22 February 2014

Prose vs Pictures #3 | Bret Easton Ellis’s American Psycho vs Mary Harron’s American Psycho

There’s no point prevaricating here - the book wins. The purpose of this latest Prose vs Pictures piece is to explain why.

With his novel American Psycho, Bret Easton Ellis succeeded in creating a work as deliberately superficial as the characters that drive it. Taking the form of a long monologue delivered by Wall Street yuppie Patrick Bateman, Ellis abandons any sense of narrative or even drama in favour of endless, soulless descriptions of a world without depth or heart: “big ideas, guy stuff, boy meets the world, boy gets it.” An insatiable, masochistic curiosity keeps the fingers of most readers glued to its pages as Bateman relays the horrors of an existence that he feels wholly absent from. And his nocturnal bloodlust, believe it or not, is the least of these horrors. “These are terrible times…”

Indeed, to read American Psycho is to stare into a large, empty hole. I have never come across a text in any genre that evokes the same sense of futility. Bateman is not only an vacant soul, but painfully aware of his own vacuity. When we meet him, he wants “to… fit… in,”; half a book later, and he’s introducing starved rodents to corpses’ vaginas and licking human brains in a quest to simply feel.

“I had all the characteristics of a human being – flesh, blood, skin, hair – but my depersonalization was so intense, had gone so deep, that the normal ability to feel compassion had been eradicated, the victim of a slow, purposeful erasure. I was simply imitating reality, a rough resemblance of a human being…”

In order to appreciate how far Bateman goes in his quest for sensation, or perhaps even existence, the reader has to be immersed in the sheer banality of his day-to-day life to a degree that borders upon absurd. As such, most of the novel’s word count is made up of meticulous descriptions of things and tedious encounters with people that are as hollow, cruel or flawed as our protagonist / antagonist - characteristics that Ellis delights in battering readers over the head with through a never-ending precession of pre-dinner drinks (usually spent fretting over not having reservations somewhere chic) and occasional luncheons.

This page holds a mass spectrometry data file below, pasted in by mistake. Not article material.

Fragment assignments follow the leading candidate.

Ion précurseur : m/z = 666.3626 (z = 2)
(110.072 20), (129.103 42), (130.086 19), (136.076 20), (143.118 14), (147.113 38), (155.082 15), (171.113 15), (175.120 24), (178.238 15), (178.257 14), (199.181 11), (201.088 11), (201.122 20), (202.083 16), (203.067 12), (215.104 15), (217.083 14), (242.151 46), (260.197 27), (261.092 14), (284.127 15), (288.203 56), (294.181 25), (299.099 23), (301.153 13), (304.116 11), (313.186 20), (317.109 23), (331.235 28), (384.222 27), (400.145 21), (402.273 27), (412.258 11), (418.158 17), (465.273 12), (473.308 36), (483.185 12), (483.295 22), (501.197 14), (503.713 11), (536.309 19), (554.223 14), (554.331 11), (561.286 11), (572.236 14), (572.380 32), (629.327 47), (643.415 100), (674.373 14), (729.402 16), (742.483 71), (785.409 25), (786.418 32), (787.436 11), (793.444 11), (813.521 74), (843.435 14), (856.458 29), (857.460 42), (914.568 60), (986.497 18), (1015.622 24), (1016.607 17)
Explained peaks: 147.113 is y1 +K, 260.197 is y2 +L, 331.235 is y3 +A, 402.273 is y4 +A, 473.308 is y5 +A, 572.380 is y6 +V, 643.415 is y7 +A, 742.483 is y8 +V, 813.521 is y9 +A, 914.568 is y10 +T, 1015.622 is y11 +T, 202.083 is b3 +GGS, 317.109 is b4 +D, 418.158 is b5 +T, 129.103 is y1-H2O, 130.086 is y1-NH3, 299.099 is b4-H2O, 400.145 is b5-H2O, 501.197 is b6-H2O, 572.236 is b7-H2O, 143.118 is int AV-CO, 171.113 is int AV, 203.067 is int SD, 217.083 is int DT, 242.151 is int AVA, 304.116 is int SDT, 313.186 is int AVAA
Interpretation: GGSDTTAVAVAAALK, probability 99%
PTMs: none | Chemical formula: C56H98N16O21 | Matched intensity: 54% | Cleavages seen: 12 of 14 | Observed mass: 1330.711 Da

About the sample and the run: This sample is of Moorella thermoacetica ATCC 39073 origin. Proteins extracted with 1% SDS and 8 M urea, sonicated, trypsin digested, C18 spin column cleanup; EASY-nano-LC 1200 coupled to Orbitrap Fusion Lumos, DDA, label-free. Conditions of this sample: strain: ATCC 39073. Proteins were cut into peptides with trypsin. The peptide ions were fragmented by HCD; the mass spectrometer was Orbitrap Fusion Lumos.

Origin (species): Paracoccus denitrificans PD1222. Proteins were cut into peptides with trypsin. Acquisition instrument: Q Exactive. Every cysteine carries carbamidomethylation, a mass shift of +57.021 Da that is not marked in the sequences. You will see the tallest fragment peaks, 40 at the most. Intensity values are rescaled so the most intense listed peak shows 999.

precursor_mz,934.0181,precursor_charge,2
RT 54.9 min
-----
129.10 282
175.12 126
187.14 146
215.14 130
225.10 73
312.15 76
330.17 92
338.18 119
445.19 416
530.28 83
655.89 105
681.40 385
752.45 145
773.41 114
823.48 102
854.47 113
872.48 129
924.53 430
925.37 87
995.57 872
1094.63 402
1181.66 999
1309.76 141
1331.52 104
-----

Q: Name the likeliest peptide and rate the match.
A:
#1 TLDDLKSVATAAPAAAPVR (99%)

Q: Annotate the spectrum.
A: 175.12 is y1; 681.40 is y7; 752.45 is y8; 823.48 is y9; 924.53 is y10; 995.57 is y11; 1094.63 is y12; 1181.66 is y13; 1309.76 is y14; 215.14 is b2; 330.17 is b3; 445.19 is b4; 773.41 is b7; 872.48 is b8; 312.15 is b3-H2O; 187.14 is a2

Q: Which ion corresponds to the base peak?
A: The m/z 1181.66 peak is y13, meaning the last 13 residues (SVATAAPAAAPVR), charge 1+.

A man of cold yet casual precision, the narcissistic Bateman describes in great detail the apparel of everyone that he encounters; the stream of labels only ever seems to be broken by the occasional aside about a haircut or gym workout. The same blithe, numbing style relays the minutiae of his every sexual encounter. Every so often, it even describes the torture, murder and dissection of his various victims, many of whose body parts take up residence in his freezer. And it is only at height of his murderous passion that Bateman even threatens to touch the reality from which he feels divorced, but any sensation that he does experience (beyond greed or disgust) inevitably fades as quickly as the life in his victims’ eyes, and seems to be that little bit harder to achieve the next time around. He’s constantly pushing the envelope of his amoral perversity; constantly upping the ante.  

“Last night I had dreams that were lit like pornography and in them I fucked girls made of cardboard. The Patty Winters Show this morning was about Aerobic Exercise.”

Confined to just a hundred minutes of film, Mary Harron’s cinematic adaptation was never going to be able to achieve the same effect as Ellis’s masterwork - it would have needed to be around twelve hours long to do that. What it does instead is to offer us snapshots of Bateman’s life, which in principle could have been very effective, but in practice falls foul of mainstream movie prerequisites – obligatory little things like structure, pace and narrative. Such things no doubt endeared the film to moviegoers not familiar with the book, but I feel that the film’s inevitable focus on Ellis’s more thrilling and contentious chapters upsets the fragile balance between tedium and terror, and as a consequence masks the story’s point (or, indeed, deliberate lack of one). This is incredibly frustrating as there isn’t a single scene in the film that’s badly done – quite the opposite, in fact.


Christian Bale, for instance, captures perfectly both the lead character’s “boy next door” fa├žade and perplexed alien interior. So utterly convincing is Bale that almost every scene in the movie – which, as the sole voice of the piece, he must inhabit – is relentlessly gripping, at times actually surpassing Ellis’s text. Such moments generally juxtapose near-verbatim snippets of memorable monologue from the book with shots of Bateman exercising or shaving, enriching and embellishing the printed words. One image lingers especially – a delectable shot of Bateman peeling off his face pack as if were a second skin, as Bale’s voiceover factually states, “There is an idea of a Patrick Bateman, some kind of abstraction, but there is no real me, only an entity, something illusory, and though I can hide my cold gaze and you can shake my hand and feel flesh gripping yours and maybe you can even sense our lifestyles are probably comparable: I simply am not there.”